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LONG BLOG

Review: Mirror's Edge Catalyst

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As a fan of the original Mirror's Edge,  I had high hopes for Mirror's Edge Catalyst.  Unfortunately, like the city it takes place in, it's rather superficial and lacking in soul.

Once again the game  casts you as Faith, a 'runner' who uses her athletic skills to traverse the city's rooftops, carrying objects and messages.   Why?  I'm not entirely sure since, while the game's opening scrawl underlines the oppressive nature of the city's regime, it provides precious little information about Faith or her situation.

So that's what happened to Emo Dad..

 I was left bewildered as to why Faith had just been released for prison,  who this 'Dogen' she owed money to was, or why she felt the need to pay him off rather than just keep running.   As it transpired,  many of Mirror's Edge  Catalyst's characters and plot elements were introduced or expanded upon in Mirror's Edge  Exordium comics.  Trying to follow Catalyst's story felt like walking into a film half an hour after it had started.  

Thankfully,  Mirror's Edge Catalyst's core gameplay is a little less fractured than its plot, entailing all manner of first-person parkour-related shenanigans.  Parkour, for anyone unfamiliar with the term,  involves running, leaping and clambering around an urban environment,  trying to look cool while inwardly hoping you don't plunge to your death.  

Letting go is probably a bad idea.

Newcomers needn't worry, as the controls are easy to pick up and the game's 'runner vision'  ensures that you will always know where to go next, even though getting there may involve the odd fatal fall or seventy.  Racing across the rooftops  was initially a hugely satisfying experience,  and I was grinning like an idiot as I belted around the city, picking up the pace as I went.  

While you do have some degree of freedom to explore the mid-level areas of the city – the streets being inaccessible – there's disappointingly little scope for vertical exploration.  This is a  noticeable contrast to zombie parkour game Dying Light's approach, where you can scale virtually any building in the game.  Even when you acquire a grappling-hook style device it can be only used at specific points, meaning the city's loftier structures are largely out of bounds.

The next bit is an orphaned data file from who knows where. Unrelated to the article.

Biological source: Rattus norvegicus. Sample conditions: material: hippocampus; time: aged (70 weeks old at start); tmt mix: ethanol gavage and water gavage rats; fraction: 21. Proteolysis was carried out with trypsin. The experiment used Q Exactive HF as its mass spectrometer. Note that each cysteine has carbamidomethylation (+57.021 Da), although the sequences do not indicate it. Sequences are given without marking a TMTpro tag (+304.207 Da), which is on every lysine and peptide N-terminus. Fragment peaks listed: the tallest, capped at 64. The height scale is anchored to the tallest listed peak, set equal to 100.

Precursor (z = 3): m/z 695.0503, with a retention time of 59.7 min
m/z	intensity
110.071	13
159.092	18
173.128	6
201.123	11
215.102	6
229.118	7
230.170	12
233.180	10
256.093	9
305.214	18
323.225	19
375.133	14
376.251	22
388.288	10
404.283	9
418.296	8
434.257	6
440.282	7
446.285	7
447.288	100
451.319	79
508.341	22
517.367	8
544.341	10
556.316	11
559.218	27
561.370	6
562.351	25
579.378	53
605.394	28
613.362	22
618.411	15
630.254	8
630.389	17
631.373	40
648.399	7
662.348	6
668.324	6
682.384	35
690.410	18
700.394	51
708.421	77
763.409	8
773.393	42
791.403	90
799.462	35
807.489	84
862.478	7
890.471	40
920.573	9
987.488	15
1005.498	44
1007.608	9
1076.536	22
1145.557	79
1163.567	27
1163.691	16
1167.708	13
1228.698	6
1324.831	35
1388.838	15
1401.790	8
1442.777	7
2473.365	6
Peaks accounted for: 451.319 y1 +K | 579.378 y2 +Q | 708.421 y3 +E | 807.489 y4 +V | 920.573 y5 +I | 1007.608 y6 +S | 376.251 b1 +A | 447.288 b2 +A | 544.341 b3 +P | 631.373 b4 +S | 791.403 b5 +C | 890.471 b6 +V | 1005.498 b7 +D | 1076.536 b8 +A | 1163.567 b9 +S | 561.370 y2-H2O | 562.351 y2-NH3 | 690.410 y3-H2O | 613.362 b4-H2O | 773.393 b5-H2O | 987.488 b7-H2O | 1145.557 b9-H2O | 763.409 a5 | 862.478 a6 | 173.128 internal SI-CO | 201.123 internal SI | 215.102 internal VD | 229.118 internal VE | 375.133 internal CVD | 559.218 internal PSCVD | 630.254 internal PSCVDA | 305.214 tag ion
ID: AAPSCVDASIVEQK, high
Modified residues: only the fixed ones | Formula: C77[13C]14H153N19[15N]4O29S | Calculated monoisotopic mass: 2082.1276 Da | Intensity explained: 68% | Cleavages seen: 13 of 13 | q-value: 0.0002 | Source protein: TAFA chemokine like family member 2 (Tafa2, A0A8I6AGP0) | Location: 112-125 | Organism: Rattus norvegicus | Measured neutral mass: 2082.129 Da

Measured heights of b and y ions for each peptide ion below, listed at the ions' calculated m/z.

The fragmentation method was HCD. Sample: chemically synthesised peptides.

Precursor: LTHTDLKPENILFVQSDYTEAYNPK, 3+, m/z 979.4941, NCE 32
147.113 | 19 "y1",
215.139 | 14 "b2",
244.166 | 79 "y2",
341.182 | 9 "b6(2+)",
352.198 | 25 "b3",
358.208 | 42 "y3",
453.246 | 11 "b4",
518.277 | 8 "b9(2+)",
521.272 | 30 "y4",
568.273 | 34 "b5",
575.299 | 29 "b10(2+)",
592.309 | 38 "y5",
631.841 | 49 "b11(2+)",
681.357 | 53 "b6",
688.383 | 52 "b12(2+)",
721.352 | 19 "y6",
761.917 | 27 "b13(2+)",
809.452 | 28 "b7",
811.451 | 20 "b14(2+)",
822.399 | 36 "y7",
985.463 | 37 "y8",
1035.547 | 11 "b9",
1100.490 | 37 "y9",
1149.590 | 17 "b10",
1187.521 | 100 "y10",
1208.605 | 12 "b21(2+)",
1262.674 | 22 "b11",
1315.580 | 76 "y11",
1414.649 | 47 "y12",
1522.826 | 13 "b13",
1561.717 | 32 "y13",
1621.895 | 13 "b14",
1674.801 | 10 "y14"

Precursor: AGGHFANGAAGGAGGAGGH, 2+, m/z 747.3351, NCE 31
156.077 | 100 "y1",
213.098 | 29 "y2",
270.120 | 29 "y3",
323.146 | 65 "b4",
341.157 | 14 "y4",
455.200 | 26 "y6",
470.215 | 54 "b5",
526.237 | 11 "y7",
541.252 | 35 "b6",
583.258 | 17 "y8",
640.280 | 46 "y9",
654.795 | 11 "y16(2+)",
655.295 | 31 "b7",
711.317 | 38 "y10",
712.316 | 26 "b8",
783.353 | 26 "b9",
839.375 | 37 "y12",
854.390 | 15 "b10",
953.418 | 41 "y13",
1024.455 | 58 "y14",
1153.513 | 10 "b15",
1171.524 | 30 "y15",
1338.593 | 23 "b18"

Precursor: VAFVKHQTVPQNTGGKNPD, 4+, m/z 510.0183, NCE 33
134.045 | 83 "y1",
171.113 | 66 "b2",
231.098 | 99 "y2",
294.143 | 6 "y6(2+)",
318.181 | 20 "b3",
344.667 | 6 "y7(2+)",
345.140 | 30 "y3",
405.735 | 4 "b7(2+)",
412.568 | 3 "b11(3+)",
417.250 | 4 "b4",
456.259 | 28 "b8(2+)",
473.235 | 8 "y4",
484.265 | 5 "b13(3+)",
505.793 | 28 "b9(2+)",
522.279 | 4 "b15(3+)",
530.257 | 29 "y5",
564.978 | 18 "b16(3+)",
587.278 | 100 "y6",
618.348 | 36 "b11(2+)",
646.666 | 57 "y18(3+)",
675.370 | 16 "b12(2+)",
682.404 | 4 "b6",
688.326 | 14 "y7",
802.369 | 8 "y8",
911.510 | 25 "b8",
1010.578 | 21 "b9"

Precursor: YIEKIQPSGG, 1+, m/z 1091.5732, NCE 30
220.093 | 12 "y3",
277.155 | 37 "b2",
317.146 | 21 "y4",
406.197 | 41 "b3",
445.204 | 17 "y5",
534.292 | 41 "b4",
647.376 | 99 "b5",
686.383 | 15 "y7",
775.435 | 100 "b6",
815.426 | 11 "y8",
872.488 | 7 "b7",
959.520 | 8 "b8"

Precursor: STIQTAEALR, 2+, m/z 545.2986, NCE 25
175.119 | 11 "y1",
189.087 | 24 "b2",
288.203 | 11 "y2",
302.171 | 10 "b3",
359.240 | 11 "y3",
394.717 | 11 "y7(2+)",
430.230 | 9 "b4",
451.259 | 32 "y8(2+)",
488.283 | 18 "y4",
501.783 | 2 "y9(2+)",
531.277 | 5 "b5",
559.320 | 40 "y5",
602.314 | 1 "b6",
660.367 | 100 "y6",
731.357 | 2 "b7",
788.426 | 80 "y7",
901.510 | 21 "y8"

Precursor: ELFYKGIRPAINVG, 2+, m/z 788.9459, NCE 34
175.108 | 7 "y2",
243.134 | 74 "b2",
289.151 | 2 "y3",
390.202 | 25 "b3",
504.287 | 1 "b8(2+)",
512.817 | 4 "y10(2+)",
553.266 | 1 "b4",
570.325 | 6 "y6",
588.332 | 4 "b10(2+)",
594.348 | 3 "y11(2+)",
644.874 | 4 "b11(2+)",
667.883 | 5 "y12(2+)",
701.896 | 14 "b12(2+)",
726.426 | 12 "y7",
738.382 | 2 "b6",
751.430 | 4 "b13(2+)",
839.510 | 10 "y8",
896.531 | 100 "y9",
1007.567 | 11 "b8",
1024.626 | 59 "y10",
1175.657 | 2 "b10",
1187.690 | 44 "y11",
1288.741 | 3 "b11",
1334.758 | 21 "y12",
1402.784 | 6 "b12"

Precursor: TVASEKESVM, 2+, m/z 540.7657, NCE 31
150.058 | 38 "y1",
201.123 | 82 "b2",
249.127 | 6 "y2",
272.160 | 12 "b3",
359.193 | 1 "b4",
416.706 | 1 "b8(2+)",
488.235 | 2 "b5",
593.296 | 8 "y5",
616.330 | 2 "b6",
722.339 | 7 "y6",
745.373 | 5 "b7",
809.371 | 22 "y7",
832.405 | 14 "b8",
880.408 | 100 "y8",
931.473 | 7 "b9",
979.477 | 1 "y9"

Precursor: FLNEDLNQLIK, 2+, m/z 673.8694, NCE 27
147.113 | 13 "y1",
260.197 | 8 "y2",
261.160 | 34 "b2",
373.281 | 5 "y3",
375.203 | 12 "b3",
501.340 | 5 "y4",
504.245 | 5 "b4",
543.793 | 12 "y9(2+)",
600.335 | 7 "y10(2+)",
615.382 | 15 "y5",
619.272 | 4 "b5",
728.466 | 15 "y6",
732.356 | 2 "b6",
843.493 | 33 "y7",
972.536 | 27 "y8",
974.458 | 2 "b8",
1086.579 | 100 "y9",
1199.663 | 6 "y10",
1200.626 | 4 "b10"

If you want to experience any kind of real environmental variety, you have to tackle Mirror's Edge Catalyst's story missions,  which isn't an unreasonable expectation.  These missions take you inside and across various buildings including offices, warehouses and the ilk.  Once inside there's typically only one way reach an objective,  which is usually an item you need to acquire or a button that needs to be pushed.

Although while vaulting around inside office buildings is a lark, Dice have also chosen to awkwardly shoe-horn combat elements into the game.  Although it's true that the original Mirror's Edge did let you tackle some of the city's guards,  combat was rarely forced upon you since it was normally possible to outpace your foes.  Catalyst, on the other hand, actively infuriates by forcing you to take on several foes at once,  often forcing you into situations where combat is the only option. 

Faith does have a range of combat moves at her disposal though I found the most effective way of dealing with enemies was to get them near a ledge then yank them sideways.  This in itself lead to the horrible yet darkly hilarious scenario where Faith, a character who I was supposed to root for was hurling people to their deaths.   

Note to EA - this is not Doom.

I almost gave up on Catalyst entirely when I was locked into a small miniature arena and ordered to dispatch several waves of enemy guards, four at a time, despite there being no narrative reason to do so. The game seemed to have forgotten that I was playing as a swift yet slight Asian athlete, rather than the Doom Marine.  In the end I defeated them by running around in circles – building up speed allows you to block a few hits - punching one, then running around again.  My ridiculous combat strategy paid off, though I expected Yakkety Sax to kick in at some point.  

Though it wasn't just the compulsory combat sections that caused my interest in Mirror's Edge Catalyst to wane, the more time I spent with it.  Throughout the game I was totally apathetic to the game's central character and her predicament.  While Faith was never the most well rounded character in the first game,  I could at least understand her desire to rescue her sister.  In Catalyst, she's motivated by her concern for characters who are paper-thin at best.   

And then there's the city itself which, while being undeniably impressive to behold, feels utterly lifeless.  I appreciate that the glistening surfaces and pristine offices were meant to impart the ordered nature of Catalyst's location.  But it instead gave me the overwhelming sensation that I was roaming around an empty movie set.  The few non-hostile NPCs  I observed, the ones who didn't try to offer me a package-delivering side-mission,  just ignored me as if I wasn't there.

Mirror's Edge Catalyst's  did entertain me for a couple of hours but I was left with the feeling that I was, ironically, going nowhere.  The characters and storyline failed to engage me and all the game really accomplished was making me want to play Dying Light, a game that features a far stronger parkour mechanic as well as a more interesting storyline.

Kudos has to be given to EA and DICE for attempting to revive the series rather than just letting it rot, but given Mirror's Edge Catalyst's mediocre showing, I've no real interest in seeing the series given a third chance.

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About ChrisHannardone of us since 4:27 PM on 09.03.2015